Functional Testing of Vision-based ML Applications

Test scenarios and test cases for an ML model and app to detect drowsiness

Drowsiness and its effects on driving form the context for this series of test scenarios and test cases. The objective is to test a computer vision-based application that identifies drowsiness by monitoring changes in driver’s face. If the ML model detects drowsiness, the application alerts the driver.

Following are the test scenarios.

Test scenario 1: Illumination conditions

Test case 1: With ambient light

First, the driver’s face and eyes must be detected accurately in all conditions in which they are illuminated by ambient light, including:

  • From natural sunlight during the day
  • From on-board LED lights at night
  • From the lights (whether normal, high beam or fog lights) of oncoming vehicles

Test case 2: When poorly illuminated

In conditions of poor illumination, the task of accurately detecting the driver’s facial expression is of even greater importance than in Test case 1. Poor illumination is an issue at night and in night-like conditions such as driving through a tunnel or a long, unlighted underpass, where daylight cannot penetrate.

With poor illumination, it is best to use infrared-enabled cameras for capturing data from the driver’s face and eyes.

Test Scenario 2: Position of the driver’s head and face

The position and angle of the driver’s head, along with the face and eye movements, are essential to detecting drowsiness. To recognize them exactly, they must be captured in all possible directions.

Test Scenario 3: Eyewear

Drowsiness can be easily identified by analyzing the eyelid movements of the driver or by detecting whether the eyes are open or closed. The test scenario must compensate with higher precision in case the driver is using any sort of eyewear such as eyeglasses, sunglasses, spectacles or even contact lenses.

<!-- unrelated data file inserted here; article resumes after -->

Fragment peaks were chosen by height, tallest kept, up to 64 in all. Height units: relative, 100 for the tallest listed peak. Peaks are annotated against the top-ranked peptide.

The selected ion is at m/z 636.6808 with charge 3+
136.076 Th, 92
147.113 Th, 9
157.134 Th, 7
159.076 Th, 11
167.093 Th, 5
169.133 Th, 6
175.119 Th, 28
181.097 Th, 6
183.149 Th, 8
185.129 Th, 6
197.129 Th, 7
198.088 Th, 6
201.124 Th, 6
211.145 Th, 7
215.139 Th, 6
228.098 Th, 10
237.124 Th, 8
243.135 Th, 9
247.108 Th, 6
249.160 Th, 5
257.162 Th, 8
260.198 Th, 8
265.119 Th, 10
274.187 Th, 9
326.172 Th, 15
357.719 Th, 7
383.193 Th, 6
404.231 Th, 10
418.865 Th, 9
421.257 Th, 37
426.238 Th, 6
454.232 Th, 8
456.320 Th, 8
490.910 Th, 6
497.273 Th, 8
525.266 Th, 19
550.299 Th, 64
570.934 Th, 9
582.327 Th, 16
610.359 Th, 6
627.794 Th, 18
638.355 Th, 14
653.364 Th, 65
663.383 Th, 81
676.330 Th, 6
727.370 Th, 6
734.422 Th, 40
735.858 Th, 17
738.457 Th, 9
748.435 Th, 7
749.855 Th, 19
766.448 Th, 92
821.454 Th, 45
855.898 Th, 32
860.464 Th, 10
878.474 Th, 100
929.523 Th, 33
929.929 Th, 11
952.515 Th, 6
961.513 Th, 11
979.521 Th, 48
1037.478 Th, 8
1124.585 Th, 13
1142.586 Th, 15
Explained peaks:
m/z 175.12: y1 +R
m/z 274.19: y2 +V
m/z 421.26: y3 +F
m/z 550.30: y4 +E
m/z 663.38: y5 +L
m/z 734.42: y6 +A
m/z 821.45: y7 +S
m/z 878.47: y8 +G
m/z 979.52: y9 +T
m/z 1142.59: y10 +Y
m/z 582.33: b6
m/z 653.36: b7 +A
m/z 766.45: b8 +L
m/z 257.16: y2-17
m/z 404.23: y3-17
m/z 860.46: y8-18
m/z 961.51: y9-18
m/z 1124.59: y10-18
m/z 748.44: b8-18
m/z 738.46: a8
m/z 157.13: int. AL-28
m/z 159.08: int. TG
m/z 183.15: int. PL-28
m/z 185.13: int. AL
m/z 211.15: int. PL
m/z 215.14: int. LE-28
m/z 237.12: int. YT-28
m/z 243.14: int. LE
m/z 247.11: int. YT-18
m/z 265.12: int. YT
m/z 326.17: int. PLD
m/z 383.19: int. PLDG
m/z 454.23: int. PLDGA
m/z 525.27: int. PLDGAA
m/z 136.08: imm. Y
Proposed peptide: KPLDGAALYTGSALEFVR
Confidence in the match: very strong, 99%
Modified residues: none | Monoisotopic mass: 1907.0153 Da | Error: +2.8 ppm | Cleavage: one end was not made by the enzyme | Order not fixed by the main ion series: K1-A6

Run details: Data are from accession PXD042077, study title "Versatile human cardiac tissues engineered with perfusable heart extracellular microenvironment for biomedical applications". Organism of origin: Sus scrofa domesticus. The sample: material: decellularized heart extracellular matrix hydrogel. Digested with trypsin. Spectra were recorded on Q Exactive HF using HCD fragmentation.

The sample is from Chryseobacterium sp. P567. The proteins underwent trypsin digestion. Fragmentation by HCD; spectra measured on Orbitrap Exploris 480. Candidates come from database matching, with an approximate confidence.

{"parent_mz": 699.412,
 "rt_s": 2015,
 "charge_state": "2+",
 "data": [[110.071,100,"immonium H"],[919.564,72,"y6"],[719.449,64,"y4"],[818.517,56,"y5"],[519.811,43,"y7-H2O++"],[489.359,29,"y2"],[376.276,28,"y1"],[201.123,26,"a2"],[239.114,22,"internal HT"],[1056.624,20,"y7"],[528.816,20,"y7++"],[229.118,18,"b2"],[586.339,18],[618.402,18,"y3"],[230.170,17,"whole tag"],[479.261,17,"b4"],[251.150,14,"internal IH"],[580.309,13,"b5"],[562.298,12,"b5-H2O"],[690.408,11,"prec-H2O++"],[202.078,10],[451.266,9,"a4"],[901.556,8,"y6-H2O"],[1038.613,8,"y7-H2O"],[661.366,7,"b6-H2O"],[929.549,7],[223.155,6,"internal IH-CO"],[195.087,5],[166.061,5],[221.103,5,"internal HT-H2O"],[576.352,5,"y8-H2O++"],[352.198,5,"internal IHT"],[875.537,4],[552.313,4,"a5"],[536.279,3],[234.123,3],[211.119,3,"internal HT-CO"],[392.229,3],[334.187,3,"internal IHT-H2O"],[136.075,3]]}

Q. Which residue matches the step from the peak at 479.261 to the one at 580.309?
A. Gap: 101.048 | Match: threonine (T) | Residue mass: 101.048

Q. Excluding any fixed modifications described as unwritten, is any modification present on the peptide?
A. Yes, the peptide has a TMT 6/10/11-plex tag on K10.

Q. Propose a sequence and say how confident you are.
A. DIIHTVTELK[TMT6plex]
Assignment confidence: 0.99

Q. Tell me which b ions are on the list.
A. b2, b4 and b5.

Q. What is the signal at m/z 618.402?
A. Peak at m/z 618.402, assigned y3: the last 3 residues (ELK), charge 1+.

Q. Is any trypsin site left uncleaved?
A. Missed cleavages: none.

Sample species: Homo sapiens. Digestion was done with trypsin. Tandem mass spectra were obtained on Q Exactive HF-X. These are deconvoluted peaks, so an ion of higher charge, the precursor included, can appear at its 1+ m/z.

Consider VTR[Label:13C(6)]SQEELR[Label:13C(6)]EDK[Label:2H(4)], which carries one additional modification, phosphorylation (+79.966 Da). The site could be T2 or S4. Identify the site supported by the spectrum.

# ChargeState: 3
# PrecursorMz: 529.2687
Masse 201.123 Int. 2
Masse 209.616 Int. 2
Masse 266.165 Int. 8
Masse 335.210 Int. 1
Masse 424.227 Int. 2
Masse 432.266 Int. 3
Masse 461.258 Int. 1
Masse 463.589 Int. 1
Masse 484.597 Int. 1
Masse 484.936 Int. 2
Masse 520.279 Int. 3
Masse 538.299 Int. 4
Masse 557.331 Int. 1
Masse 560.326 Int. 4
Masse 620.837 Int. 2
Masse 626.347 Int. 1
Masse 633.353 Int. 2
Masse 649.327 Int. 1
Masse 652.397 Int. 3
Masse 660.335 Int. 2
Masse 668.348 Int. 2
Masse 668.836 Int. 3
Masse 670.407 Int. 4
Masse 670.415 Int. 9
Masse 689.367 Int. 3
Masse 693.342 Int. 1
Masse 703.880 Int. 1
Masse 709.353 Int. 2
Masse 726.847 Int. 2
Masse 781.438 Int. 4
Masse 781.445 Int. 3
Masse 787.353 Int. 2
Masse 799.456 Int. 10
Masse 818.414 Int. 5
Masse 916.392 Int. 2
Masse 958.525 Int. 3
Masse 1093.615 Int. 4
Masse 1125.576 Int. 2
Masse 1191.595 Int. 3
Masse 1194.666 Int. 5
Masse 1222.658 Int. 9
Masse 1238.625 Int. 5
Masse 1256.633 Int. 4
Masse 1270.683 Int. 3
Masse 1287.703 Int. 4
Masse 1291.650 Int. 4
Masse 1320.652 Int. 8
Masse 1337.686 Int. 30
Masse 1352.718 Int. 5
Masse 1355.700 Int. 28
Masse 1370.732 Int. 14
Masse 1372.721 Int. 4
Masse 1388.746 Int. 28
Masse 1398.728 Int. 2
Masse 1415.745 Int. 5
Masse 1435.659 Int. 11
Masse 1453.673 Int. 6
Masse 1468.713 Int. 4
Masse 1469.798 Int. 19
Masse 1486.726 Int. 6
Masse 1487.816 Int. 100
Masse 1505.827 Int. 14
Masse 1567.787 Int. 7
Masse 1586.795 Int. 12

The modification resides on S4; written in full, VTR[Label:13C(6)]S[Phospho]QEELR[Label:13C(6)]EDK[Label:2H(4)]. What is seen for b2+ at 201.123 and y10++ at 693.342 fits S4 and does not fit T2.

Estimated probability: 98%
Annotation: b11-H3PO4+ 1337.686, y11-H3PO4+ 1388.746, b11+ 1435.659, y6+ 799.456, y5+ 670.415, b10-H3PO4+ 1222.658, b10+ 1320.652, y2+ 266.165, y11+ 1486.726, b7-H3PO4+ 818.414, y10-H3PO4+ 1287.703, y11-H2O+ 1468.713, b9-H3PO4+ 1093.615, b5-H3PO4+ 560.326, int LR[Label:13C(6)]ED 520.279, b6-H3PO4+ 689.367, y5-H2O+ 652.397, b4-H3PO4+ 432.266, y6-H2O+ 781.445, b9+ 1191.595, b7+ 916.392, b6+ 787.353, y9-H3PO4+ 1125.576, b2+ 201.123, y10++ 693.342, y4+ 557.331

Test scenario 4: Driver behavior

Test case 1: Frequent yawning

The main indicator of drowsiness is frequent yawning, which the app should detect and track.

Test case 2: Percentage of eye closure

Generally, the movement and position (open/closed) of eyelids denote the state of drowsiness. When the eyes are half-closed or completely closed for a certain number of seconds, it’s a clear indicator of drowsiness. Therefore, the app should detect and measure the percentage of time that the driver’s eyes are closed.

Test case 3: Nodding or swinging head

It is a common sign of drowsiness when the driver’s head nods or swings regularly, so it is important to detect head movements. But it is also important to detect eyelid movements because head movements alone could be attributed to listening to music or to mere casual activity. A nodding/swinging head in combination with blinking eyes is a much more accurate indicator of drowsiness.

Test case 4: Eye color

Tiredness and lack of sleep cause the sclera, or white, of the driver’s eye to take on a reddish hue. Therefore, eye color is an important indicator of drowsiness.

Test scenario 5: Software/hardware liability

Raising the alarm without any delay is as important as detecting the state of drowsiness accurately. In a real-time application like this, no software or hardware errors should arise. When the drowsiness level exceeds a certain threshold value, the alarm should be raised without any delay.